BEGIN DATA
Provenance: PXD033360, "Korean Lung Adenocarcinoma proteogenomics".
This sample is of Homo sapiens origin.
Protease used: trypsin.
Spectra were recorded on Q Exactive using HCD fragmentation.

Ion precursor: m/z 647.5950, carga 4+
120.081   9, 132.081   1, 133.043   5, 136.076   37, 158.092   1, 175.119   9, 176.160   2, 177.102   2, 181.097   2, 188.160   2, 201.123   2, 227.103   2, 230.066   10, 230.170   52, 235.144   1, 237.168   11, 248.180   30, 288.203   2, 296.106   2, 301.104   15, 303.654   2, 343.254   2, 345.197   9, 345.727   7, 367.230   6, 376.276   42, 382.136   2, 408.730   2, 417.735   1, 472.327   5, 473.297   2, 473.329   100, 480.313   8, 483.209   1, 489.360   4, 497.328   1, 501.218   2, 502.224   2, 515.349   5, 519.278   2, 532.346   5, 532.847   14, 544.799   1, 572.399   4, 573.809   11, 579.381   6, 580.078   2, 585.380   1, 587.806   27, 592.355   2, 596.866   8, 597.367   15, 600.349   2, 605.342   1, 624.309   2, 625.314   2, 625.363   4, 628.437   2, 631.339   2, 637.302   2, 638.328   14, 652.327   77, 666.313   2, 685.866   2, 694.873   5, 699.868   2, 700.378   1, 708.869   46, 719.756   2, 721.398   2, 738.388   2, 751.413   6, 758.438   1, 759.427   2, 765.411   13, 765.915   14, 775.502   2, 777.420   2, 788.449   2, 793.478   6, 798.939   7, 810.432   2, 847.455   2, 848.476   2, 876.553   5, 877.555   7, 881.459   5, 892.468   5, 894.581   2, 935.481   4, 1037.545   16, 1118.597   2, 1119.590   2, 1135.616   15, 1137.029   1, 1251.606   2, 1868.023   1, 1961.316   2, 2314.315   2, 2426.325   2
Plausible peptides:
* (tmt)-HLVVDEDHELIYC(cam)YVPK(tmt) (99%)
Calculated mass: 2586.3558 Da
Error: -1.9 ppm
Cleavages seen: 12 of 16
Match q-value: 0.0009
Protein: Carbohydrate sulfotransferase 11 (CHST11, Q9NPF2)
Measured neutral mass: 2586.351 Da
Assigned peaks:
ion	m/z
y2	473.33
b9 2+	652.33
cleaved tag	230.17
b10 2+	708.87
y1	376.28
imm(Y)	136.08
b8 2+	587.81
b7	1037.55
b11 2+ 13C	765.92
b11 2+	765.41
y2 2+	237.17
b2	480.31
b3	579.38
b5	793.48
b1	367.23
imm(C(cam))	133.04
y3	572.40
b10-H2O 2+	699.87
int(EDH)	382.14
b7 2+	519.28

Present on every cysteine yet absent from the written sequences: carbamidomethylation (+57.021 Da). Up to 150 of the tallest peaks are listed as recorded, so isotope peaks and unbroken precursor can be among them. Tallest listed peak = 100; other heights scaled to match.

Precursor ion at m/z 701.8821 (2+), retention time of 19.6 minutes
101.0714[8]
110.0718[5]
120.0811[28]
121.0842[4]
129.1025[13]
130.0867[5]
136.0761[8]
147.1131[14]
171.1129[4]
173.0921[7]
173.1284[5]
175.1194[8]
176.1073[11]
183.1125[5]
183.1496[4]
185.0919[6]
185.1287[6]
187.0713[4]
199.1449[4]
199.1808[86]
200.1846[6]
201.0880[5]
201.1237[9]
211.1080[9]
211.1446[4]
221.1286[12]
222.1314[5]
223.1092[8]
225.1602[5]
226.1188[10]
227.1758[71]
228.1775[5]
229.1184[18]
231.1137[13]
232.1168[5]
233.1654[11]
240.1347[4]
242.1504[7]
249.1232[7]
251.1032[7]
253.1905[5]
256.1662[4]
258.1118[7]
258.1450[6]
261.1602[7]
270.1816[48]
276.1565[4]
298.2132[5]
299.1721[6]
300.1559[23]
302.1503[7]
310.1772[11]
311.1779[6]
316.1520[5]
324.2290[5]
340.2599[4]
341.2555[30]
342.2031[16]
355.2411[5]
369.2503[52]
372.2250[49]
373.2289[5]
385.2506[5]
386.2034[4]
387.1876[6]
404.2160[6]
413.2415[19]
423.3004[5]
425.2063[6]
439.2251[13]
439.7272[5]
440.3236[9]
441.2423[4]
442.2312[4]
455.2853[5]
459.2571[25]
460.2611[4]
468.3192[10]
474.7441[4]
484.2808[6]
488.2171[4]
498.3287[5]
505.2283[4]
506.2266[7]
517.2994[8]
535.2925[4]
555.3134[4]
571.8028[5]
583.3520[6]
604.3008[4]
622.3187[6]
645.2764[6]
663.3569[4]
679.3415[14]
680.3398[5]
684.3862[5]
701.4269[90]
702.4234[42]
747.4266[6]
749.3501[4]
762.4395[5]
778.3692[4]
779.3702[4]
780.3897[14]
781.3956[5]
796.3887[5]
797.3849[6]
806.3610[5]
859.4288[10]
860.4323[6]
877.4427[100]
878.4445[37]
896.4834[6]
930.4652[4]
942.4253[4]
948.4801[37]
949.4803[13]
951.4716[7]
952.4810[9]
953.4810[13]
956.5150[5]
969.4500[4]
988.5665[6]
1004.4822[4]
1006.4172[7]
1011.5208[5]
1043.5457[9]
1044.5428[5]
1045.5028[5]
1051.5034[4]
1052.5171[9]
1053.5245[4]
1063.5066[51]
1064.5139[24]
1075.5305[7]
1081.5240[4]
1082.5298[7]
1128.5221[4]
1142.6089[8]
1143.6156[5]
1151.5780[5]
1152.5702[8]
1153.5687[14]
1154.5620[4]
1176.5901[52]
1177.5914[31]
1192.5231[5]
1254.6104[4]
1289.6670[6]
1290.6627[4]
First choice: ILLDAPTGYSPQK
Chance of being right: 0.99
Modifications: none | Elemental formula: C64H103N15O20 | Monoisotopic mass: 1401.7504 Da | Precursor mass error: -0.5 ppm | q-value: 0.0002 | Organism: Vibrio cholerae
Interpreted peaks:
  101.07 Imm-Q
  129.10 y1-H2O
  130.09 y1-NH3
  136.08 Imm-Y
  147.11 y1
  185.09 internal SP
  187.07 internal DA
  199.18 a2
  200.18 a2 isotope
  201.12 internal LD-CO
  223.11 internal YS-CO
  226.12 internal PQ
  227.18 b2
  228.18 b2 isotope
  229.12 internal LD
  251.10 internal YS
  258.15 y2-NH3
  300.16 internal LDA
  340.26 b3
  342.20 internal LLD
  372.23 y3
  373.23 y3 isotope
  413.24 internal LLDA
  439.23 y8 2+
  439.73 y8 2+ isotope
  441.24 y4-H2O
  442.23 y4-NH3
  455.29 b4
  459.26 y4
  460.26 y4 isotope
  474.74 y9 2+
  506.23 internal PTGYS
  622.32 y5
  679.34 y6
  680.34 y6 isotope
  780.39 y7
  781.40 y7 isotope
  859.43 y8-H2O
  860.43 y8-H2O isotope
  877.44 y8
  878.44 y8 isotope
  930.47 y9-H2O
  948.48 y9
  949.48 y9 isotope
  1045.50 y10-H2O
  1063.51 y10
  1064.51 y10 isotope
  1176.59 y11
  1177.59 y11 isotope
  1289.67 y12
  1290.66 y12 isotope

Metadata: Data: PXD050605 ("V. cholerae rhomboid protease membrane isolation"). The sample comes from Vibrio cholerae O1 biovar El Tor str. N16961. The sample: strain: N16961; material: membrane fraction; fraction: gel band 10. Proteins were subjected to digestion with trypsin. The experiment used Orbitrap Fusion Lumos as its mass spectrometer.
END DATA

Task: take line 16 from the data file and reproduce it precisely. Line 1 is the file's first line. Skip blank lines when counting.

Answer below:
ion	m/z